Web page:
One of the world’s premiere anime artists, Mr., from Japan, is bringing his exhibit “You Can Hear the Song of This Town” to the Phoenix Art Museum through March 23.
To celebrate, Mr. was scheduled to travel from Japan to DJ at First Friday on November 4.
“People could see and experience his artwork and the audio associated with it that ties back together with his artistry,” says Joel Coen, Men’s Arts Council president.
A self-described member of the otaku subculture — characterized by obsessive interests in anime, manga and reclusion into virtual fantasy worlds — Mr. creates feverish, graffiti-inspired paintings and cartoon-like sculptures, installations and video works that combine high and low culture to examine themes of desire, fantasy and trauma within Japanese society and among a global audience obsessed with social media.
The Men’s Arts Council funded the exhibition, along with an anonymous donor, Ronald and Valery Harrar, Isabelle Georgeaux, Kevie Yang, The Japan Foundation-Los Angeles, and the Museum’s Circles of Support and Museum Members.
“We are very grateful to Men’s Arts Council for their ongoing support of the museum’s exhibitions,” says Jeremy Mikolajczak, the Sybil Harrington director and CEO of Phoenix Art Museum.
“For more than 55 years, MAC’s generosity has helped bring art from around the world to engage audiences in Arizona. With their support of ‘Mr.: You Can Hear the Song of This Town’ and the exhibition’s admission-free First Friday opening celebration, MAC is ensuring community members and visitors are exposed to artworks by one of Japan’s most popular living artists.”
Phoenix Art Museum was recently surprised with a $175,000 check from the Men’s Arts Council, a nonprofit member organization of Valley philanthropists devoted to supporting the museum’s community outreach initiatives via annual contributions.
“Mr.: You Can Hear the Song of This Town” will be the first of many to benefit from this donation.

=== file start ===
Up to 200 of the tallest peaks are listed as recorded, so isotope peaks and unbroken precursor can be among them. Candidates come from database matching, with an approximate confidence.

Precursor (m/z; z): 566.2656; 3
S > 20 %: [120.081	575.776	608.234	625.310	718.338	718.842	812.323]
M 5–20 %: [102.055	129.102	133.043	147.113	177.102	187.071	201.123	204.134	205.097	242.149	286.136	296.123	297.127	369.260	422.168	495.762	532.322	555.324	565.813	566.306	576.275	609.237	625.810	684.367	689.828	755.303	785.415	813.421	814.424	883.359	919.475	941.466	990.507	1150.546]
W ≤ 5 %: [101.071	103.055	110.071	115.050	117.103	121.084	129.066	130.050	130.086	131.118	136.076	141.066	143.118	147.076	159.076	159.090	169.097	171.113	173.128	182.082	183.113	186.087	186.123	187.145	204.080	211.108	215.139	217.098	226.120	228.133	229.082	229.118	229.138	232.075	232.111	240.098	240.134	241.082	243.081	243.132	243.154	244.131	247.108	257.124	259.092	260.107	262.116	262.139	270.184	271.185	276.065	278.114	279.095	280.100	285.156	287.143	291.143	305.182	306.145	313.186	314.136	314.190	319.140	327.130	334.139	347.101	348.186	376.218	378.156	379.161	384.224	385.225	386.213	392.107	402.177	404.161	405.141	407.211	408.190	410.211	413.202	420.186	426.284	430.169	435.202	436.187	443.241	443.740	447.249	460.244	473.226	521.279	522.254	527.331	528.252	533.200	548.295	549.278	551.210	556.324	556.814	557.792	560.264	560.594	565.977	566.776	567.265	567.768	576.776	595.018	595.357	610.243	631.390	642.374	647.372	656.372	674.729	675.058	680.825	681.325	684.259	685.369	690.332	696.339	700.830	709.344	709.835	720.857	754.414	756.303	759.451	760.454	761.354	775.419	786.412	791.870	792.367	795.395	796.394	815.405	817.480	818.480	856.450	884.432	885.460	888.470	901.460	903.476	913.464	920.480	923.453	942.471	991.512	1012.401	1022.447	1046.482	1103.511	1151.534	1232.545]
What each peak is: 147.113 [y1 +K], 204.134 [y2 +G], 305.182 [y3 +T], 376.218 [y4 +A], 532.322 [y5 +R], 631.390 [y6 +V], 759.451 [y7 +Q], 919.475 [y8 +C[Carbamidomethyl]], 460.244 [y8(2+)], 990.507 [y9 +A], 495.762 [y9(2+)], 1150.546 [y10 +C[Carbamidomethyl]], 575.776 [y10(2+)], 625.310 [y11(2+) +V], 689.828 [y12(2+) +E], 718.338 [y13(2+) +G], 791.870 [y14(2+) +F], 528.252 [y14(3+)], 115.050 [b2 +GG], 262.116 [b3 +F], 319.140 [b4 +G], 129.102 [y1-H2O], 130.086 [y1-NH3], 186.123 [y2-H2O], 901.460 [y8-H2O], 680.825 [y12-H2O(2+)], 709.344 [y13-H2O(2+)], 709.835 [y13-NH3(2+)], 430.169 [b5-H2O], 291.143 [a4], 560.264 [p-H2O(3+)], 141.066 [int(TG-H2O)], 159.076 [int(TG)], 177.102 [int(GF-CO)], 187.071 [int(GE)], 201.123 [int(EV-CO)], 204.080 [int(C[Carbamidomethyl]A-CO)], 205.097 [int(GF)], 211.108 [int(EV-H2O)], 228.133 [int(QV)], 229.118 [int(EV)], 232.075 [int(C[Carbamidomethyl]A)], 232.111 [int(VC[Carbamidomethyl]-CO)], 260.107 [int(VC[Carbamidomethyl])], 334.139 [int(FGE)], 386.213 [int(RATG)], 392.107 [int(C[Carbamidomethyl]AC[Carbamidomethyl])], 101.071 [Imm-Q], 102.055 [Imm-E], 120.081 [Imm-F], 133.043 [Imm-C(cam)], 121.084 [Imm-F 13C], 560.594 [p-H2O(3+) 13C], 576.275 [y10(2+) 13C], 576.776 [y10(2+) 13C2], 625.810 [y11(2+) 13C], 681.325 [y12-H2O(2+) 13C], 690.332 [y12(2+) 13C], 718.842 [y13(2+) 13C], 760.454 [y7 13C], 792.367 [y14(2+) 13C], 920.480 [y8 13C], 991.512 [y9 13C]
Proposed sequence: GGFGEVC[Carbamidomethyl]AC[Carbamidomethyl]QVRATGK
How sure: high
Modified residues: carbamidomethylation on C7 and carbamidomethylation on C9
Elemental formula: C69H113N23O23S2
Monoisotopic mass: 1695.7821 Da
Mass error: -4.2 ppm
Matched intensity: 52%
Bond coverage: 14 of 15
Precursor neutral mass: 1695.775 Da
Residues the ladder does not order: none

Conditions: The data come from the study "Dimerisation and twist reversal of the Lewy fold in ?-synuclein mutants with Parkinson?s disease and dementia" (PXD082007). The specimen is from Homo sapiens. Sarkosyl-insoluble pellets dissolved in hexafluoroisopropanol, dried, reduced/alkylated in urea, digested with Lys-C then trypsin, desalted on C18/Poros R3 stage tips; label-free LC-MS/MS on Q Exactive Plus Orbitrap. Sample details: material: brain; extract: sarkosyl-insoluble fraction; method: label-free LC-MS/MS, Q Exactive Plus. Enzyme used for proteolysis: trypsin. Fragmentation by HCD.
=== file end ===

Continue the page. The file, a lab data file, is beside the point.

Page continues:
“This gift to Phoenix Art Museum is the latest instance of the long-standing relationship between our organizations and will empower the museum to provide the community with unique, high-quality exhibitions,” Coen says.
Many of Phoenix Art Museum’s exhibitions are funded by the Men’s Arts Council, which was founded in 1967 to back the museum’s programs and activities. MAC can support the museum in a number of ways, thanks to the efforts of its over 200 members.
The Men’s Art Council has been working with the museum for more than 50 years, starting as security guards. They transitioned into volunteers who assist with the museum.
“Over time, we’ve built up a series of events that take place throughout the Valley, like the Copperstate 1000, Copperstate Double Gun and Copperstate Overland,” he says.
“These events pull people from all over the world. We use the funds to promote the arts through the museum each year. The Mr. exhibit was included in our give. We’re really trying to focus on youth and trying to get the youth involved.”
He adds from his perspective Phoenix is an art desert. The scene retracted through the COVID-19 pandemic.
“We don’t see as much influence within the educational programs anymore,” he says.
“Funding (problems) is removing arts from schools. We funded multiple projects. We get families access to museums for free, and we fund that on certain days each quarter. If kids aren’t exposure to art, it sullies their future. We want to make sure they have the opportunity.”
“Mr.: You Can Hear the Song of This Town”
WHEN: Through March 23
WHERE: Phoenix Art Museum, 1625 N. Central Avenue, Phoenix
COST: General admission is $20 adults; $17 seniors; $15 students (with valid ID); $5 youth ages 6-17; free for museum members, youth 5 and younger and U.S. military personnel
INFO: 602-257-1880, phxart.org